Lenin’s tomb

Lenin's mausolem
Lenin's mausolem
The leader of the Revolution and the first head of the Soviet Union died in 1924.But he was not buried in a cemetery. The Soviet Government came up with the most unusual idea. His body was embalmed and a granite mausoleum was constructed for him on Red Square.

Lenin's tomb reminds of ancient pyramids. Thousands of years ago people knew the embalming technique. They believed in afterlife and constructed pyramids to immortalize their rulers. The Soviet government was atheists but they believed in the afterlife of Lenin's ideas. The body with its face uncovered was placed in a glass sarcophagus, and thousands of people came to see it each day. The image of Lenin was immortalized by the Soviet propaganda.

The first mausoleum was wooden. In 1924 no one knew if the embalming process used would preserve the body for a long time. The government wanted to maintain it at least for several months so that people from all over of the country could come and see Lenin. But when the embalming technique was proved reliable it was decided to keep Lenin in the mausoleum forever. A new stone building was constructed by architect Shusev in 1930.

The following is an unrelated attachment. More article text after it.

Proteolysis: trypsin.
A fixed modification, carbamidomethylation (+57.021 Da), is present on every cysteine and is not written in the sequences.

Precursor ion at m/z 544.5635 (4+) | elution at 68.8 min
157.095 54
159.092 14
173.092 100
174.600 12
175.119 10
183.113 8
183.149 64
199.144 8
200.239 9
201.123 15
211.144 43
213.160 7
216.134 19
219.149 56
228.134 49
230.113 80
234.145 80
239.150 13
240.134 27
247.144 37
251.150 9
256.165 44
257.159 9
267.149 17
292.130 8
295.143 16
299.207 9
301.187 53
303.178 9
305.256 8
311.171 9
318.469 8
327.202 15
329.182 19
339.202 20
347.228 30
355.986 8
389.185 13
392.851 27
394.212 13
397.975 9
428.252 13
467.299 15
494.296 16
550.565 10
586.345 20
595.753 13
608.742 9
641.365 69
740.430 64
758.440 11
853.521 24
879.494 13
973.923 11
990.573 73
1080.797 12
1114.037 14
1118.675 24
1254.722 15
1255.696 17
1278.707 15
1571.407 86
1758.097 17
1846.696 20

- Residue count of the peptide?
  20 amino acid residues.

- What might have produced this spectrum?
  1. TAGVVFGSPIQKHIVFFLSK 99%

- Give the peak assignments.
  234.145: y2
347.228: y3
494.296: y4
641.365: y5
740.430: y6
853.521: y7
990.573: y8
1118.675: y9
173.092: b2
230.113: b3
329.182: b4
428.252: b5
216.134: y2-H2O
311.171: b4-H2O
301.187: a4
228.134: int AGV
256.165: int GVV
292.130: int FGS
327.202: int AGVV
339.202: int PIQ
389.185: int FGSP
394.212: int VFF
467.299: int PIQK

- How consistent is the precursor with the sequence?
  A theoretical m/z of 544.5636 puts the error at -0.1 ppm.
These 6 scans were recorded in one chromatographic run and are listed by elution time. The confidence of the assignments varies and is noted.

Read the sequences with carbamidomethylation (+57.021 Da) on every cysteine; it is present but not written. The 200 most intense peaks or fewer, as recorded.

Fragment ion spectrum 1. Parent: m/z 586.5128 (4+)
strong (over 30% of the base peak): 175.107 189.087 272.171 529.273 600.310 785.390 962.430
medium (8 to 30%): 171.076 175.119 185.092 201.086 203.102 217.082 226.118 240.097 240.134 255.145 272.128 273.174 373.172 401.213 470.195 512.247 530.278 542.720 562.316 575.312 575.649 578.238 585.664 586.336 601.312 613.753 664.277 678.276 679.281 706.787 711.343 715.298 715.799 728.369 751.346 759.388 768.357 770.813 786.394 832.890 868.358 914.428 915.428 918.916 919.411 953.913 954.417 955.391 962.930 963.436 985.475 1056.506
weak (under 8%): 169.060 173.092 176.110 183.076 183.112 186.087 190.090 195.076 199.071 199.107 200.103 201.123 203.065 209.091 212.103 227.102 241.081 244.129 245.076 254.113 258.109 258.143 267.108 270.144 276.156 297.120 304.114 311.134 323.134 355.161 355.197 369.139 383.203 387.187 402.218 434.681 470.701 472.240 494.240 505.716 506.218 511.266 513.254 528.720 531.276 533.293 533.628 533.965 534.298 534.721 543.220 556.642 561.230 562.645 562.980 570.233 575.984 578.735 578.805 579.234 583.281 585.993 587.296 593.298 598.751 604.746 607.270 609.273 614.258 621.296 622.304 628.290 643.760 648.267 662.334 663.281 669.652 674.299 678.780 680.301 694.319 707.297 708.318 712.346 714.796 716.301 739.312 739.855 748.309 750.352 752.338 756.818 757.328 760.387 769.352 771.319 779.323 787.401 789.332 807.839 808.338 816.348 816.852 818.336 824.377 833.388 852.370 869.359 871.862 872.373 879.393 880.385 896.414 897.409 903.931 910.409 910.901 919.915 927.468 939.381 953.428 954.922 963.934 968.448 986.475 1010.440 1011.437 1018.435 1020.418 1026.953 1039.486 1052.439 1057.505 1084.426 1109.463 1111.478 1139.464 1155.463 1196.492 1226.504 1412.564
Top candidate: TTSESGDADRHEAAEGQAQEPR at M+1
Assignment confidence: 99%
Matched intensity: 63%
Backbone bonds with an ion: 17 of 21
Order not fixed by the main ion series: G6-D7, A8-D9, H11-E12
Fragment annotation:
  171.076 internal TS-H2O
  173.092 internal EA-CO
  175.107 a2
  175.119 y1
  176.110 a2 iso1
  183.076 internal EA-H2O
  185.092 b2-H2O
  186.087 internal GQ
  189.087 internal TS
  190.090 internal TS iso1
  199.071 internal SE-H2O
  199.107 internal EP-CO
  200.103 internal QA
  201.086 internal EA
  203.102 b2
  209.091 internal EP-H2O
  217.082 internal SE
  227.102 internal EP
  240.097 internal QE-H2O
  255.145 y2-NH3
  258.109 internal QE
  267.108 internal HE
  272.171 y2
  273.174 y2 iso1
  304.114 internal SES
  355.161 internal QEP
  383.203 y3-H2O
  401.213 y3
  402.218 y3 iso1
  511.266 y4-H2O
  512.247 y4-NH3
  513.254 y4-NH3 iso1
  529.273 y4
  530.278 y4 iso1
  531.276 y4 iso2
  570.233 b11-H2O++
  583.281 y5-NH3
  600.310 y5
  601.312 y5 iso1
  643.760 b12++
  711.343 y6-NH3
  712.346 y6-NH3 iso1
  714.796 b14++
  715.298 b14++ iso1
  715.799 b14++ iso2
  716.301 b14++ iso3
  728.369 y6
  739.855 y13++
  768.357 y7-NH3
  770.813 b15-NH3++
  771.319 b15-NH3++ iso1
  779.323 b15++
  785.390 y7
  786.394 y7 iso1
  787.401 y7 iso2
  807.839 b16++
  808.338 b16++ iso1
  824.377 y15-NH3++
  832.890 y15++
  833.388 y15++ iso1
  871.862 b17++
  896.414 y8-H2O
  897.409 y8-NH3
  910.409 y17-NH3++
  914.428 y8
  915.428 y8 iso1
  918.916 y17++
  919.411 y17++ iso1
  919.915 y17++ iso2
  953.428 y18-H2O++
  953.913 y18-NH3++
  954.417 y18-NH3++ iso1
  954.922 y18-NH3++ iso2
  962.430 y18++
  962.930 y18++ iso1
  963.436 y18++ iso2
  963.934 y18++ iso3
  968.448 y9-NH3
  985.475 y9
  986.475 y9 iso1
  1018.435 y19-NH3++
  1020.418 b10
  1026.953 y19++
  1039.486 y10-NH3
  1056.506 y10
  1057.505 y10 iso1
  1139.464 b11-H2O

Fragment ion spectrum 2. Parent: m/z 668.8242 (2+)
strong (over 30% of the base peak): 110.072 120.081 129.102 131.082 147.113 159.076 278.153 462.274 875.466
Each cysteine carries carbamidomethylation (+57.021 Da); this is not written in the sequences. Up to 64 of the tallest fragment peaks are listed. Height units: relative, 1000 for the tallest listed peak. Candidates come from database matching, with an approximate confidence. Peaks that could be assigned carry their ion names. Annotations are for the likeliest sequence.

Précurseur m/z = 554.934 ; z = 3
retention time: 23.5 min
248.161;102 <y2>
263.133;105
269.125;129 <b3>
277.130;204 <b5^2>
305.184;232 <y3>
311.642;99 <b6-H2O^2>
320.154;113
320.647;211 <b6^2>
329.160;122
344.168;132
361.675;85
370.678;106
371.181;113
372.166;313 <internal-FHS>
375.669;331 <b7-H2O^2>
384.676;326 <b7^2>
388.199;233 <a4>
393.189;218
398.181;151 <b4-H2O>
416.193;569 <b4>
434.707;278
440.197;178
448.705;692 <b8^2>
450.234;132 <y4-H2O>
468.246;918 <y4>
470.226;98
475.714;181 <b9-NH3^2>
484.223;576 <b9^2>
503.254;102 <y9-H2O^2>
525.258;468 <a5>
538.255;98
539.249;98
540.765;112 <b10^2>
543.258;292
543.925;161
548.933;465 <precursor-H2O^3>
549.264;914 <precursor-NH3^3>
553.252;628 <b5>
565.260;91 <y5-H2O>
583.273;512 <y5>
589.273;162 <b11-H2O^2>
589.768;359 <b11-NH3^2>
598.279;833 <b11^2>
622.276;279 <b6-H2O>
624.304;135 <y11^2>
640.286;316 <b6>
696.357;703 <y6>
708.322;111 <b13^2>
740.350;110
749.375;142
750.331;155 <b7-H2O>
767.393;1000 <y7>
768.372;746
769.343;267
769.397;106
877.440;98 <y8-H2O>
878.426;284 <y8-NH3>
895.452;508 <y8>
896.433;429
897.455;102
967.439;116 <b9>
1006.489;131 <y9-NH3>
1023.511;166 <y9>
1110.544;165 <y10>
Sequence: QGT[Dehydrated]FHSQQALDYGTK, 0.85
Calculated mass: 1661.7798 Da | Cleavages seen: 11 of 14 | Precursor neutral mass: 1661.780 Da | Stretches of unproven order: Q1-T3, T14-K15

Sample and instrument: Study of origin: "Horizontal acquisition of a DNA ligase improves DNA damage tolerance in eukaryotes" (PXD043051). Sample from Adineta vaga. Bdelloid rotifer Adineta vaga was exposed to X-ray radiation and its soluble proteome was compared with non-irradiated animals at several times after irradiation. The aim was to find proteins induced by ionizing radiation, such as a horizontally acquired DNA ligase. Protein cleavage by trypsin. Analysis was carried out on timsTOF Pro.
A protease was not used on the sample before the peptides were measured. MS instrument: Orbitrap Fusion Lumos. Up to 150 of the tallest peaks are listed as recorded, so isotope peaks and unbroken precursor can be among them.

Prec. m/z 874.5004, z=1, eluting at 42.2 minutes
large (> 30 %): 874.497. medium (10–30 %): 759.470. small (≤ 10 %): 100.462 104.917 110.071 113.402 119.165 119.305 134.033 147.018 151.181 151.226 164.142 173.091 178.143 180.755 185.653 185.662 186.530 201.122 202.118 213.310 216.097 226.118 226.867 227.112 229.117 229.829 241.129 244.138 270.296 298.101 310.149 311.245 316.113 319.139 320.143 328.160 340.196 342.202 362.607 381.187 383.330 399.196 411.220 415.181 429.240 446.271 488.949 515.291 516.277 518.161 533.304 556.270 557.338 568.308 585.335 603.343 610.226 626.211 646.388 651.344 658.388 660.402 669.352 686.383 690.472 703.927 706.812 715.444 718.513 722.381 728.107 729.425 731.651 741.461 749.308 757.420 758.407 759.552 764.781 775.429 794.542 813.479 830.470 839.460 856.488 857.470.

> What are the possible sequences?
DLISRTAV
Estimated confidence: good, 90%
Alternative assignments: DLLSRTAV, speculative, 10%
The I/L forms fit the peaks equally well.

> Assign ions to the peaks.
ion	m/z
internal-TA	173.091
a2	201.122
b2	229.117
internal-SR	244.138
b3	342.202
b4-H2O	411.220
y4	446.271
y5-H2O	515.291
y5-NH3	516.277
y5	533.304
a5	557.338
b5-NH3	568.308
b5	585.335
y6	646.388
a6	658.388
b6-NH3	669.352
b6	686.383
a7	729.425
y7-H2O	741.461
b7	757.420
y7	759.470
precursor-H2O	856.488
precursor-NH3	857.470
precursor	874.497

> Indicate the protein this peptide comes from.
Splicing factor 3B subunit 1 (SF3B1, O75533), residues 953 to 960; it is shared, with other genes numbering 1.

Castro and Khrushev on mausoleum
Castro and Khrushev on mausoleum


Lenin's mausoleum was used not only as a tomb. A stand was constructed on top of it. During the parades communist party leadership appeared on top of the mausoleum and watched the parades. Ceremonial events were held here. Changing of the guard outside mausoleum became a popular site with visitors.

Lenin is not the only person buried on Red Square. There is a necropolis near Lenin's tomb where the pro-Bolshevik victims of the October Revolution were buried in mass graves in 1917. When Stalin died in 1953 he was also buried inside the mausoleum, his sarcophagus was placed beside Lenin. Later after the denunciating of his crimes by Khrushev he was removed in 1961. Today his grave is behind the mausoleum together with the graves of other Soviet rulers – Brezhnev, Andropov, Chernenko.

What should be done with Lenin's Mausoleum now? In recent years there have been a lot of debates about it. Isn't it the time to remove Lenin's body and have a proper funeral? Or should we keep the mausoleum as part of our history?
It's very difficult to find the right answer.

By now it's still open. The tomb can be viewed between 10am and 1pm every day except Monday and Friday. The entrance is free, big bags and photography is strictly prohibited.
You can visit the mausoleum with your Moscow tour guide during the tour of Red Square.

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